When egg whites are whipped, they form tiny air bubbles, making the whites airy and light. They are a perfect ingredient to use as a leavening agent instead of baking soda for sponge cakes, meringues or soufflés that need the volume. The amount of whipped egg whites you need to replace baking soda may vary depending on the recipe. Generally, you will need one egg white for every ½ teaspoon of baking soda.

To whip egg whites, add ⅛ teaspoon cream of tartar or ½ teaspoon lemon juice for every egg white. Beat the egg whites slowly until they become foamy. Increase the speed until you see soft peaks form. To maintain the fluffiness of your baked item, gently fold the ingredients into the whipped egg whites instead of mixing them.

Club Soda

If you love drinking club soda, you may be surprised to learn that this fizzy beverage contains baking soda, making it a possible alternative when you run out of the leavening agent. Keep in mind that club soda may not produce the same volume and fluffiness you would expect from using baking soda. But you can still use unflavored club soda as a substitute in recipes that need a slight lift in volume, like pancakes. If your recipe contains at least ½ cup of liquid, you may try replacing ¼ cup of the liquid with club soda.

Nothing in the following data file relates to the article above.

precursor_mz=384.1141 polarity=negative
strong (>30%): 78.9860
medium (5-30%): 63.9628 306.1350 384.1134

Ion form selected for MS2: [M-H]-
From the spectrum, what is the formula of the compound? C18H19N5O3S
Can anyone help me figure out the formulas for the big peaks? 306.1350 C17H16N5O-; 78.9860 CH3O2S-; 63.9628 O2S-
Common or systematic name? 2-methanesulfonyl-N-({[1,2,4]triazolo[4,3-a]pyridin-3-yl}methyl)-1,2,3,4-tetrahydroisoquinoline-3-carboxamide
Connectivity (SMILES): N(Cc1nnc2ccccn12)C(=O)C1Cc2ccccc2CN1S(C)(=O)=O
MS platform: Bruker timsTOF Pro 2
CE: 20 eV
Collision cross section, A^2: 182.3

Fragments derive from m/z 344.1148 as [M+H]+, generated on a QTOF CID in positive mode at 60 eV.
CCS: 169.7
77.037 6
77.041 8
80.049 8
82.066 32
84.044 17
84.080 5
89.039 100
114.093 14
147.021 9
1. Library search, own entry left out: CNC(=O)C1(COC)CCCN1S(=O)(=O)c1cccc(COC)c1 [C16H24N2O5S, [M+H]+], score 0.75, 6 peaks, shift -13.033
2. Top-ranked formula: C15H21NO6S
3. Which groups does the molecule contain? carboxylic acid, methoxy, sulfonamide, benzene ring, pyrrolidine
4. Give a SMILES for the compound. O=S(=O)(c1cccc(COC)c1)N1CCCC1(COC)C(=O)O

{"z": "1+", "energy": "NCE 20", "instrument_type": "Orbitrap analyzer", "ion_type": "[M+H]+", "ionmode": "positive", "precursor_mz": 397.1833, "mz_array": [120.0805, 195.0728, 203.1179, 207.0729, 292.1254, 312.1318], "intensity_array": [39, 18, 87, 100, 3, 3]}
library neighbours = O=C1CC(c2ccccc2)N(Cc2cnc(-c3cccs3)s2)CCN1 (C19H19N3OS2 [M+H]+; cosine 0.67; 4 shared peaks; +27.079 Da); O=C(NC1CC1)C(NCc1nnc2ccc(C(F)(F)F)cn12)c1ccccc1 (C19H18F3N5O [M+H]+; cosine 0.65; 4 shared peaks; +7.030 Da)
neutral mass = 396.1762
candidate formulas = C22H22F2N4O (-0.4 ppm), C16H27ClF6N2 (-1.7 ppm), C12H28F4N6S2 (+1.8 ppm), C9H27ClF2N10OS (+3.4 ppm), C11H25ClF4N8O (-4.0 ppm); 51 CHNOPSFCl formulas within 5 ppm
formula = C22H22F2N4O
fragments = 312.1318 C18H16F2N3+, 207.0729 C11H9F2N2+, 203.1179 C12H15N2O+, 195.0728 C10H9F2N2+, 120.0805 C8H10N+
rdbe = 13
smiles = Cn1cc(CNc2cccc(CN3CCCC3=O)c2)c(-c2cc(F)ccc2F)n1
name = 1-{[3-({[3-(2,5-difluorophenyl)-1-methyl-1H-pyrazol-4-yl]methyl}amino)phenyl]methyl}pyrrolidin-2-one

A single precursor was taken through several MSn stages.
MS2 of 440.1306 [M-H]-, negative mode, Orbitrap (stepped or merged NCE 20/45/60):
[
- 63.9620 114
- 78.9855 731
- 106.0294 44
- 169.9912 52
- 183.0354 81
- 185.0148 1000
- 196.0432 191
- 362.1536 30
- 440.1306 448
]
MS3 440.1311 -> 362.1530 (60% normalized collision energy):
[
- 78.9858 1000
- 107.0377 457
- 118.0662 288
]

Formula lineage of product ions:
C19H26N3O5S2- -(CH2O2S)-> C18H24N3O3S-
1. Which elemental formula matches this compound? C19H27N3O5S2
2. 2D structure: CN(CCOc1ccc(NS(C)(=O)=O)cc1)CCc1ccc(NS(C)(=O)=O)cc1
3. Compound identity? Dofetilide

Self-Rising Flour

Flour is a vital ingredient for making dough or batter for pancakes, waffles, cakes, cookies, quick loaves, bread and more. When making these goodies, you can use either self-rising or all-purpose flour. The difference is that the former has baking powder and salt added during processing, while the latter doesn’t have additional ingredients. In other words, if your recipe asks for flour and calls for baking soda or baking powder, you can use self-rising flour without adding more baking soda or baking powder. However, you shouldn’t substitute self-rising flour for baking soda in recipes that don’t use flour because it will change the recipe’s consistency, resulting in a completely different product.

Baker’s Ammonia

Before baking soda and baking powder were around, baker’s ammonia, also known as ammonium bicarbonate, was widely used in baking. Baker’s ammonia has a strong scent, but don’t worry about the alkaline smell and flavor sticking around—it will fade and disappear during the cooking process. Depending on the recipe, you can replace the same ratio of baking soda with baker’s ammonia in your dough or batter. This leavening agent substitute is best used in low-moisture baked goods like biscotti, cookies or crackers where the ammonia scent can fully evaporate. It will also give these baked goods a unique crisp. We don’t recommend using the substitute in cakes as the ammonia might not dissipate, leaving an unpleasant odor and taste.

The Bottom Line

Many recipes call for baking soda, an essential ingredient that creates an airy and light texture in baked goods. When you are out of baking soda, you could use an alternative like baking powder or egg whites to produce a similar flavor and texture in your product.